• You can buy Dr. Bioplanack's self-published book, "Taxonomy Ain't Just For Animals!' at Amazon.
  • Janet also is an avid horse jumper, horse groomer, horsefeed custom mixologist, horse tack adjuster, and horse shoer. She loves to keep her work varied and cites Leonardo as a kindred spirit.

Monday, December 20, 2010

Christmas Family Letter 2010

Another year has passed and that means another torrid and spicy family drama wrapped in the infamous Owl Family Christmas Letter. Maybe not torrid, and perhaps not entirely spicy, but certainly without the more earthy odours familiar to any parent who's kid has switched to solid food.

Owl Jr. is now almost two. TWO! His soberness and infinite sadness continue unabated. I do so hope he doesn't reserve that look just for me (however well-founded it may be). He's starting to speak. Not in any way or form that might be recognizable as such, and not in any way that might be measured in relation to others of his age, unless others of his age call everything 'Ma-Ma', 'Da-Da', or “CHOO CHOO”; especially “Choo Choo”. He's very much into locomotives and rail centered conveyances. I suspect it's because we're not allowed to expose them to more interesting and edifying things, like ninjas, robots, ninja robots, and perhaps vikings. He's a happy camper, more or less, going from Eeyore to Tigger in about the space it takes you to go for his armpits. He looks somewhat like I did when I was his age: morose, serious, and entirely Japanese.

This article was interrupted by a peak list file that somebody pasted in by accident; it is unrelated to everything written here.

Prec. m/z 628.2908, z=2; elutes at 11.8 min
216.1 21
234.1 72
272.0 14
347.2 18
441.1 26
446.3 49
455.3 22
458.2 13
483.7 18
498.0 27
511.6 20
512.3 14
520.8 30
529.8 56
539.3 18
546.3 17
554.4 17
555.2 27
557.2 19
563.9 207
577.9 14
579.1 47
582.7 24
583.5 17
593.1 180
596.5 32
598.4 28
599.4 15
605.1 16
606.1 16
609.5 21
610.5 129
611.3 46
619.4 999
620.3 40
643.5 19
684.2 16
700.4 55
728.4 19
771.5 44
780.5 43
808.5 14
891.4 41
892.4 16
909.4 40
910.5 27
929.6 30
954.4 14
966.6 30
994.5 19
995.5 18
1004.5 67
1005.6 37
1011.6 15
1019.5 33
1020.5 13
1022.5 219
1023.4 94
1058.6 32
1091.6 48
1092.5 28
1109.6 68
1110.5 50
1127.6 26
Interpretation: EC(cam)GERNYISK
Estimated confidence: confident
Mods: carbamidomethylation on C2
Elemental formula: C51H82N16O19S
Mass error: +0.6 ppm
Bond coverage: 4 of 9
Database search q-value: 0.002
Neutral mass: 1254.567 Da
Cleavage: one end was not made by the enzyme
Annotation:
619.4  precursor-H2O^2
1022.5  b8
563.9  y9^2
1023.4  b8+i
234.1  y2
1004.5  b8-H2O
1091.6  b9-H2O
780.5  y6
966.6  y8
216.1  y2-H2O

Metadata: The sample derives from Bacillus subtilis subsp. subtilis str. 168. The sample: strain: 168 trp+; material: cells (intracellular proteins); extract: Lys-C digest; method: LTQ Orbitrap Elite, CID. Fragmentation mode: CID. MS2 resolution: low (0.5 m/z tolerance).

He's not a picky eater. He'll eat anything that has fallen from the tree or bush (veggies or fruits), or, paradoxically, lunchmeats (that unholy alliance of stomach lining, advanced food preservation chemistry, and cow lips). He's an enigma, a mystery.